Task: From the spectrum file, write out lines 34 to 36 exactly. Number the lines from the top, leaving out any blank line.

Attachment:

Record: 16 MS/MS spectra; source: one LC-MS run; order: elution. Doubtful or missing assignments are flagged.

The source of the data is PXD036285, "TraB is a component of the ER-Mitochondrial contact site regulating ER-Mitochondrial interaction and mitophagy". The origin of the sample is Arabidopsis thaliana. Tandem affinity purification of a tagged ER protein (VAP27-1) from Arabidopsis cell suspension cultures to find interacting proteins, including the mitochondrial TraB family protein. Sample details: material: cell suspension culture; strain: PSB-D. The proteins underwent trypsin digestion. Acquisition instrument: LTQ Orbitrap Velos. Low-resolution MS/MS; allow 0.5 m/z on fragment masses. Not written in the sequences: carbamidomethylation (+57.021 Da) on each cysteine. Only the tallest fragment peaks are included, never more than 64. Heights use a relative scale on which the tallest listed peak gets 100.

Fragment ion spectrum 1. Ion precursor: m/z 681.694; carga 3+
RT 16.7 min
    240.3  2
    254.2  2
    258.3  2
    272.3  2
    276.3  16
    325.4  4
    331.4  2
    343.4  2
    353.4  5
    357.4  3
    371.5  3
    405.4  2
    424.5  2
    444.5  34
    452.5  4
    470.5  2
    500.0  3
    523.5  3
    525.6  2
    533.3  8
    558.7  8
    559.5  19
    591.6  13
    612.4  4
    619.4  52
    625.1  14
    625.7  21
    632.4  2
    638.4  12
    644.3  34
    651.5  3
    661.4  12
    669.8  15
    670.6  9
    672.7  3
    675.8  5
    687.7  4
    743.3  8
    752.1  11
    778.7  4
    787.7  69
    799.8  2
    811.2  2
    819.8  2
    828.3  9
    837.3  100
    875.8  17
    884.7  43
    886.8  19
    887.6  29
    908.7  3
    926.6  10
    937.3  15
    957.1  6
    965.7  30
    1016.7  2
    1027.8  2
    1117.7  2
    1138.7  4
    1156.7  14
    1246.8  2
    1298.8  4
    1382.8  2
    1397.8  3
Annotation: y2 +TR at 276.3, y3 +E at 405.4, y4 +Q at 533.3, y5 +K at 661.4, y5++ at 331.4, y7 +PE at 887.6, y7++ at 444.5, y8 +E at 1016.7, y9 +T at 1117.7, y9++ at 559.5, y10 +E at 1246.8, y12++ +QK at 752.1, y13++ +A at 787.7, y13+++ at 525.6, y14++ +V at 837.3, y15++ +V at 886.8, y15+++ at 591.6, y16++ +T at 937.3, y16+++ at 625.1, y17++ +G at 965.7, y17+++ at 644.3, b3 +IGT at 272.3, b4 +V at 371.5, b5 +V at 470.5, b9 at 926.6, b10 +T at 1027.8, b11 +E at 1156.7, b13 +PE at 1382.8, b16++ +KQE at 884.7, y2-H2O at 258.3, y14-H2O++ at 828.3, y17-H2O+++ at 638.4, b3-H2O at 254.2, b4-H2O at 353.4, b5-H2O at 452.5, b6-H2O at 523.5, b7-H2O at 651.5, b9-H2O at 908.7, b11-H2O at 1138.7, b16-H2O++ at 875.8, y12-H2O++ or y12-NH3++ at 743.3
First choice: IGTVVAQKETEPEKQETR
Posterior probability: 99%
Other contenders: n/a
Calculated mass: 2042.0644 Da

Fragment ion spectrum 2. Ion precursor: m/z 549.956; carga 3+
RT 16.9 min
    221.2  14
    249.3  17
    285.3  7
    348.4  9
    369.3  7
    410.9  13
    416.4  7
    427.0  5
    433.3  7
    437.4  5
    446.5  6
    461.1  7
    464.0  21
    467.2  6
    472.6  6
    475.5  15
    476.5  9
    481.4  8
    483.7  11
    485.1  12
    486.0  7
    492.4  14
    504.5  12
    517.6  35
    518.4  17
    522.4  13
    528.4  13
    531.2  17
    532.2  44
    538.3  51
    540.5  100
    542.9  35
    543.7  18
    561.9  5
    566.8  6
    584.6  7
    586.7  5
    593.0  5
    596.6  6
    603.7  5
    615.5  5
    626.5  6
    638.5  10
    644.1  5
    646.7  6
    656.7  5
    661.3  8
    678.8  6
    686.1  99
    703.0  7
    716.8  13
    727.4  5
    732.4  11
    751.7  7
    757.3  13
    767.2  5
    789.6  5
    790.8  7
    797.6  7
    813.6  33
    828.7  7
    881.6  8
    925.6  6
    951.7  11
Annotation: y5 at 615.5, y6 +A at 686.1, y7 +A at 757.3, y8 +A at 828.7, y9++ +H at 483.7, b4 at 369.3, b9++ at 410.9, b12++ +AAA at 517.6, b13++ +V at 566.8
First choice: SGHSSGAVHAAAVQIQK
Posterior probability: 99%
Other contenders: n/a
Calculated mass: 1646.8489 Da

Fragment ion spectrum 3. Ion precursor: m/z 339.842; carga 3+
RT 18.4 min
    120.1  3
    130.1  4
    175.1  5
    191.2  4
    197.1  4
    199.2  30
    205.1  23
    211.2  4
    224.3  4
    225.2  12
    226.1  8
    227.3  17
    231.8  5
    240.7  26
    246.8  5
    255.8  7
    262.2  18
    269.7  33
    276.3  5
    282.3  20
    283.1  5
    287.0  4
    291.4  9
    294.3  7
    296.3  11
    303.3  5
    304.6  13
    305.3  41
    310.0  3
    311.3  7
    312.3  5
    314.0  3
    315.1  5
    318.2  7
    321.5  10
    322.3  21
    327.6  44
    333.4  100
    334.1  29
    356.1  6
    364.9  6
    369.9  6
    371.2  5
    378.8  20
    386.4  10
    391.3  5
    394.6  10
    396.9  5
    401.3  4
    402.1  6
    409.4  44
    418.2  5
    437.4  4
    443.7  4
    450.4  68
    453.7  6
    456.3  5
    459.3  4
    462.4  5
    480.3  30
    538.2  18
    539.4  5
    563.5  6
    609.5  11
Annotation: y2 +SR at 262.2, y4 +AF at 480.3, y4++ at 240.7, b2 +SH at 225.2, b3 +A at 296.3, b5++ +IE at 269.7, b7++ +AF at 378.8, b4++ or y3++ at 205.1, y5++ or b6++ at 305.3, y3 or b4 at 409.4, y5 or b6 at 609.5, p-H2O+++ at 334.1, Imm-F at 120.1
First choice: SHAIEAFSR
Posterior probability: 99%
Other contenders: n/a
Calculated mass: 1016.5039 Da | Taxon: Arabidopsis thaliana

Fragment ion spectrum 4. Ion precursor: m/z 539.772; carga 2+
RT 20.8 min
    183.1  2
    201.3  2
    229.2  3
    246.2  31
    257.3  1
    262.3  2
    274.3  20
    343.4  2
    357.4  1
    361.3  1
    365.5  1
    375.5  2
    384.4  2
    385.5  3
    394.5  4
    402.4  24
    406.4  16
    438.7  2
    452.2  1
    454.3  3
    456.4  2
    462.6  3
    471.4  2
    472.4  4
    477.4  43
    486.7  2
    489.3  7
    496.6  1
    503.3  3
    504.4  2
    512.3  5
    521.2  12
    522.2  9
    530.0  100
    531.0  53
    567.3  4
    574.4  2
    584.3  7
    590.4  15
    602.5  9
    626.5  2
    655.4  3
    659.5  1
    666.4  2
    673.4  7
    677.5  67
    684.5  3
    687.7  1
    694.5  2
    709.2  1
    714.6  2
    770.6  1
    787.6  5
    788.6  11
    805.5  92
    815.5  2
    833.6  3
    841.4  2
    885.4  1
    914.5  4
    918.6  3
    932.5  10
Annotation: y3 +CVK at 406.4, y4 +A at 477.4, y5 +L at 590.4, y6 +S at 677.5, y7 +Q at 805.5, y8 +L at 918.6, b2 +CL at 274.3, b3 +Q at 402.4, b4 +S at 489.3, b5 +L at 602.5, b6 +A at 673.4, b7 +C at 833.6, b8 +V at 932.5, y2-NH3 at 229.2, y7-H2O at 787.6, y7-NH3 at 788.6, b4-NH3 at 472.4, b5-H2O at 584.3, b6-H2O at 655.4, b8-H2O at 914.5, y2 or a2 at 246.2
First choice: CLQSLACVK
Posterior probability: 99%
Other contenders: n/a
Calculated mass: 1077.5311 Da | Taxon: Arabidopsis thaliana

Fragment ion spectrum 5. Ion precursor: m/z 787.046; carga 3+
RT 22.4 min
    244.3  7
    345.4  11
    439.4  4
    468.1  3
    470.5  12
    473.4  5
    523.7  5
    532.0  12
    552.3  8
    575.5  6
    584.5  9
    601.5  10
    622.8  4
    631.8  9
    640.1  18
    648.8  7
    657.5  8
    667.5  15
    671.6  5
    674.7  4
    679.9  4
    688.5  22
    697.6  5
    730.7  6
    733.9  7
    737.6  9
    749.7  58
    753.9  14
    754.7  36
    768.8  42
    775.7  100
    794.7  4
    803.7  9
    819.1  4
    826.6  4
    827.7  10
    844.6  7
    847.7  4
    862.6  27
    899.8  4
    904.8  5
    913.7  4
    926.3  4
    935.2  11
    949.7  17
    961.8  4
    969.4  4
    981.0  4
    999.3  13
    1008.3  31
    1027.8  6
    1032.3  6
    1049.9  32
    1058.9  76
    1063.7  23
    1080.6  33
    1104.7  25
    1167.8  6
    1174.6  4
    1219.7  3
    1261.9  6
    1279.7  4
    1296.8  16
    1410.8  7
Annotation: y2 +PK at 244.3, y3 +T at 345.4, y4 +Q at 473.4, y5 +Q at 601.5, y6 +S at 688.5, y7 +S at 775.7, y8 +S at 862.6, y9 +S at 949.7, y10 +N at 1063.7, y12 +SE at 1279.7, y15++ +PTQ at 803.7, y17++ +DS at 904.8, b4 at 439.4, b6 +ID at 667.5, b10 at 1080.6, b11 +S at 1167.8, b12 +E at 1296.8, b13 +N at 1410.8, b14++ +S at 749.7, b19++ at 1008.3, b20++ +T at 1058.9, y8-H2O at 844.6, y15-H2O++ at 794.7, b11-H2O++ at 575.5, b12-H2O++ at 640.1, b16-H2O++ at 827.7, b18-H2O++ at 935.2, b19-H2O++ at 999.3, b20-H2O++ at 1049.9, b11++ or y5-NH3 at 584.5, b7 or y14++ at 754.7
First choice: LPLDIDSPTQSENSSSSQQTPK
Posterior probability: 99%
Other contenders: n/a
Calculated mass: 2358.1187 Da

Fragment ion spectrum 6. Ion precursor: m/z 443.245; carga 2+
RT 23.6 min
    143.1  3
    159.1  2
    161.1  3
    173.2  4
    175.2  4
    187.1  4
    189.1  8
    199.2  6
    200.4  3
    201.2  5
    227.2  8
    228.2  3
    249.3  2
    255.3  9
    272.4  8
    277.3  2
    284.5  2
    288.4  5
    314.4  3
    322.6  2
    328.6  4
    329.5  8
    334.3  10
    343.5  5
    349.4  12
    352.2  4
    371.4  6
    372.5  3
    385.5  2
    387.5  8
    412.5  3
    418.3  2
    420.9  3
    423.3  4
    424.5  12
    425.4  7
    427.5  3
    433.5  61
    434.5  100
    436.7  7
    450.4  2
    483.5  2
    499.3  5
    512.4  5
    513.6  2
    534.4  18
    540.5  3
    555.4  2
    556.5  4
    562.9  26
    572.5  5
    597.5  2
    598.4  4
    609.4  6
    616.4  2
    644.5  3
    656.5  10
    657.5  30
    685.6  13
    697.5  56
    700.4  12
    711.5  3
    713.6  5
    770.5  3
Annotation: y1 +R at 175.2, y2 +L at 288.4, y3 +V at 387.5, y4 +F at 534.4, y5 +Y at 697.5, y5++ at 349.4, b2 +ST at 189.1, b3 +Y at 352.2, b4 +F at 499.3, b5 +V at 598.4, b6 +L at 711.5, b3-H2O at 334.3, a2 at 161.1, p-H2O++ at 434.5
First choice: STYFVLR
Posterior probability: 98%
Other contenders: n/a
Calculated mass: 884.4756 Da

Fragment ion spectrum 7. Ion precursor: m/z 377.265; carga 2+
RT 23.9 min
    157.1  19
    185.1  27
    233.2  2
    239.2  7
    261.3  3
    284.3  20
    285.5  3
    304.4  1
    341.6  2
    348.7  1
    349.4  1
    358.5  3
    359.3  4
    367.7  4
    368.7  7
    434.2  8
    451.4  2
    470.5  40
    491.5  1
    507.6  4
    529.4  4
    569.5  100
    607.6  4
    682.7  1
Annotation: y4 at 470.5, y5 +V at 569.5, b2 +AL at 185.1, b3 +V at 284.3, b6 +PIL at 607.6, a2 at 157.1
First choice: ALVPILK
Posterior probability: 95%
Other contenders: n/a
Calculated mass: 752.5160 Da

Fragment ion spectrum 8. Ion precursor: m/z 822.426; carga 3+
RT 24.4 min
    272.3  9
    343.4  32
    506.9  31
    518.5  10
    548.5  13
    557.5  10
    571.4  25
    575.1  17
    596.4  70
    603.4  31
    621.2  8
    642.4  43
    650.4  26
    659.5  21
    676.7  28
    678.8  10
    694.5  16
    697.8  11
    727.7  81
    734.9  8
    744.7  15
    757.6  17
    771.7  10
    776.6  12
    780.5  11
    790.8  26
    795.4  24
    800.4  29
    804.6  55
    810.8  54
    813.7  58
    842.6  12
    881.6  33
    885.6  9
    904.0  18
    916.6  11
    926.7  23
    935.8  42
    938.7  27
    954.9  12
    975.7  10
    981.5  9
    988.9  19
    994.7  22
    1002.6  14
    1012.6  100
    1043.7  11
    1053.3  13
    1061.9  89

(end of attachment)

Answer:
    644.3  34
    651.5  3
    661.4  12